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Puppy primps

Tony DeAmicis clips Star’s nails at his mobile grooming salon, Bow Wow Meow. Since Star, a Yorkie poodle, was anxious in the beginning, DeAmicis held the dog to calm her. MARIA POUCHNIKOVA / FOR THE TIMES

Bow Wow Meow, a mobile grooming business, offers a more convenient way to pamper your favorite furry friend.

Long before Marsha Cipollini and Tony DeAmicis started a business revolving around animals, the mother and son were both animal lovers.

They own 15 pets between them, including numerous formerly homeless cats that Marsha rescued from a North Philadelphia neighborhood several years ago.

So it’s very believable when you hear Cipollini and DeAmicis say that profits are not the first priority for their new Bow Wow Meow mobile grooming business. Rather, the most important thing, they say, is being able to care for the furry residents of the Greater Northeast while accommodating the often hectic schedules of the area’s pet owners.

Cipollini, of Burholme, and DeAmicis, who lives in Mayfair, christened their new mobile grooming facility — a highly modified and lovingly decorated van — late last month. Since then, the buzz has been building about their canine-, feline- and people-friendly business model.

“My slogan is ‘Less stress for you and your pets,’” said Cipollini, a former fitness-center manager who has invested much of her retirement fund into the new venture.

“We don’t have (the animals) in cages for hours. We pick up the dog or cat,” she said. “He goes into the van and then he’s back into the house.”

Mobile pet grooming, though perhaps unfamiliar to many, is not a new concept. In fact, DeAmicis worked for several years as a groom for a suburban-based business linked with a national franchise, but became disillusioned with his employer’s assembly-line approach. In his view, the boss seemed more interested in getting from job to job quickly than in giving top-level care to each client.

DeAmicis wanted to care for pets much like his mom took care of those stray cats in North Philly. Cipollini learned of the animals from her aunt, who lived in the neighborhood and fed them regularly.

When the aunt moved into a nursing home about four years ago, the cats lost their benefactor. So Cipollini took it upon herself to find them better surroundings.

“That’s when I found out how much I love animals,” she said. “It took me about a year to get all of the cats out of the neighborhood. I just couldn’t leave them there. They relied on her to live.”

Cipollini adopted 11 of the cats and found homes for about a dozen more.

In the aftermath of that, she thought about trying to work in an animal hospital, but concluded that she wouldn’t be able to put any of the creatures to sleep. Opening a mobile grooming service was a much better option.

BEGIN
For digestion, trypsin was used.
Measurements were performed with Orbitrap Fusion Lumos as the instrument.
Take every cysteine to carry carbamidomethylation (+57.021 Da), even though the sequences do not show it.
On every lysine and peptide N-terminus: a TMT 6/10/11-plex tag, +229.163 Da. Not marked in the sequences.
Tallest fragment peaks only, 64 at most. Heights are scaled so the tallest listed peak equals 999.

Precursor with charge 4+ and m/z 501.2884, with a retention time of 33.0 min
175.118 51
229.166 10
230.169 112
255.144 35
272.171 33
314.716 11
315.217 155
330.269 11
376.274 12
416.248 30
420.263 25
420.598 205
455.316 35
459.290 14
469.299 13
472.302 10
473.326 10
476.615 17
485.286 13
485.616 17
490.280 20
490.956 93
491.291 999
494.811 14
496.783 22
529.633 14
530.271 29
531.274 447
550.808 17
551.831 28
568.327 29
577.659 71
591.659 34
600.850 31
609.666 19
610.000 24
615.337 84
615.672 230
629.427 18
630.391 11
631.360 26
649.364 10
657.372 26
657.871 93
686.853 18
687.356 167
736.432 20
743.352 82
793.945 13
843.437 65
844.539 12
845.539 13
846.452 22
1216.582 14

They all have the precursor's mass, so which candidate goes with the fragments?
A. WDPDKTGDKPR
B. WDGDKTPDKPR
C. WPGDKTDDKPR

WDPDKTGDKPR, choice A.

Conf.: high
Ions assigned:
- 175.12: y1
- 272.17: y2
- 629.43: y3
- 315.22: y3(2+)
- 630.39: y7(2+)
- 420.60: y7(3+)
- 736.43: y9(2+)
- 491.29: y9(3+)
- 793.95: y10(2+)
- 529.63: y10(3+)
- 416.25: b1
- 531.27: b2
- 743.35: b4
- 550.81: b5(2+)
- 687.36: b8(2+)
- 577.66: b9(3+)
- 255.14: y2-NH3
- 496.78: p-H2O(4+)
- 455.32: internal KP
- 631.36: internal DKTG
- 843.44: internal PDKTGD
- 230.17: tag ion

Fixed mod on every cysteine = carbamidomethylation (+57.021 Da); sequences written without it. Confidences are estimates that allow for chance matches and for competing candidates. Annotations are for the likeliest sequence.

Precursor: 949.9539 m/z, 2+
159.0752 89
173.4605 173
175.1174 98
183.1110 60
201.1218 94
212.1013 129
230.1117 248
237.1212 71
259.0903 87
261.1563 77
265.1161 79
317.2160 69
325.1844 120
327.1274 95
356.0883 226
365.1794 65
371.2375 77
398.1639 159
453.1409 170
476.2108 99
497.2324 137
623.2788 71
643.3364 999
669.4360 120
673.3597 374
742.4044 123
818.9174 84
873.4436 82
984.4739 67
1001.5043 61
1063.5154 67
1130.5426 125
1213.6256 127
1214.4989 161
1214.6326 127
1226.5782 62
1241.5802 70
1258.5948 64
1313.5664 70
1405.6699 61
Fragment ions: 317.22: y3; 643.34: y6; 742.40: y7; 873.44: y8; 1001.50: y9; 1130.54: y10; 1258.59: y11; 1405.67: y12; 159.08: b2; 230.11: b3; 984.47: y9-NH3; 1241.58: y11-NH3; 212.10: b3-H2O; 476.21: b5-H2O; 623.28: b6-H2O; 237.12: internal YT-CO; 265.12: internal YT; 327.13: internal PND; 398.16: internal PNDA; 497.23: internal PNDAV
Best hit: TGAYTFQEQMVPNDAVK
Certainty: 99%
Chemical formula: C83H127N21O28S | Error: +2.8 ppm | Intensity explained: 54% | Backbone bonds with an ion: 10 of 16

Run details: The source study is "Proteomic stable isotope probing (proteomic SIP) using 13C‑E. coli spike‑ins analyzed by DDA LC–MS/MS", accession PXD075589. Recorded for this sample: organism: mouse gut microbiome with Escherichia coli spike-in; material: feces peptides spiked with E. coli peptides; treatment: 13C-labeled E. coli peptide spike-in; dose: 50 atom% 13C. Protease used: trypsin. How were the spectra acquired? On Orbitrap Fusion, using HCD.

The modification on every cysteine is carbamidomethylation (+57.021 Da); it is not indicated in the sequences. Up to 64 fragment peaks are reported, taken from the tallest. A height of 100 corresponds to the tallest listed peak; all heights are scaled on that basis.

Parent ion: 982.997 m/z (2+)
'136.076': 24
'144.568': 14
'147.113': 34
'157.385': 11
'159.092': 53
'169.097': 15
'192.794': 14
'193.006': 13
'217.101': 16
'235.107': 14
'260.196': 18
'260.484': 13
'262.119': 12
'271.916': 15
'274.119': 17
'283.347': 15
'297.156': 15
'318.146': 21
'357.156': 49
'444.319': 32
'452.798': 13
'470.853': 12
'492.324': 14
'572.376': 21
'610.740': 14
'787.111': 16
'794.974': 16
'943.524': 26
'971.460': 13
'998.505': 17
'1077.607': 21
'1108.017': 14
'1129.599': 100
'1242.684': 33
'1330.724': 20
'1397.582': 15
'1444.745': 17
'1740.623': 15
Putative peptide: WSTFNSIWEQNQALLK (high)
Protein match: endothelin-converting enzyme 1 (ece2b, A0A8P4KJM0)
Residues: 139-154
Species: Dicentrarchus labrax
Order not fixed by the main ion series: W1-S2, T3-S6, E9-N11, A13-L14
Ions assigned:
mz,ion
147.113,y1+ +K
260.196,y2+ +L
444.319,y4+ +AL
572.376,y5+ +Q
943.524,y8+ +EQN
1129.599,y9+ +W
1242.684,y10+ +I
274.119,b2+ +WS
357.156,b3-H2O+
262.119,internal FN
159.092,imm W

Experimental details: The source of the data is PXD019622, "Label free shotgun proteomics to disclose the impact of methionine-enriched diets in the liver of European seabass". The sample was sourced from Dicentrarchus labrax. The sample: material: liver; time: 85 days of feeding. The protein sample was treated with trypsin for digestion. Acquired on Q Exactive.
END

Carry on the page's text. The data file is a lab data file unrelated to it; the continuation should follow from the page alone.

“There aren’t many of them and they’re franchises,” she said. “I decided not to go with a franchise and to do it on my own. This way, I’m not paying a percentage (to a franchiser), I’m doing things my own way and I’m my own boss.”

DeAmicis quit his other grooming job and enrolled at the New York School of Dog Grooming to hone his skills. Now he’s professionally trained to groom all major breeds.

As the financier of the business, Cipollini supported her son through school and shelled out $85,000 for the high-tech van.

The vehicle has an extended rear and raised roof, allowing DeAmicis to stand and work. It has an adjustable grooming table, a large tub with “hydro surge” shampoo system, fresh water system, industrial-power air-conditioning, automated clippers and hair dryer, and a “furminator” device used to remove an animal’s thick undercoat during normal shedding seasons. The van also features a power generator and a solar panel on the roof.

Artist Bob Babst drew the happy dog and cat caricatures depicted on the sides and rear of the big white vehicle, while Cipollini and her friend Joyce Miller meticulously configured the decals.

“My friends have been so supportive of me,” Cipollini said. “My girlfriend and I designed it and the first day (we got it) I burst out crying. It really is a dream come true.”

Fortunately for Cipollini, the permitting process for the business was relatively simple. She has no problems traveling throughout the Northeast and into some suburban communities to serve clients.

In terms of services, Bow Wow Meow has dogs and cats covered from nose to tail. Nail treatments called “pawdicures” are available, along with dental care, bath packages, hand scissoring, clipping and brushing.

DeAmicis specializes in generic cuts and breed-specific styles. All first-time customers are given 20 percent off of normal rates because the operators want to encourage repeat customers for the benefit of the business and the animals.

Cleanliness is crucial for a healthy animal, they say. And keeping pets healthy and happy is their ultimate goal. ••

For information and appointments with Bow Wow Meow, call 215–742–2424 or visit www.BowWowMeowPetmobile.com.

Reporter William Kenny can be reached at 215–354–3031 or bkenny@bsmphilly.com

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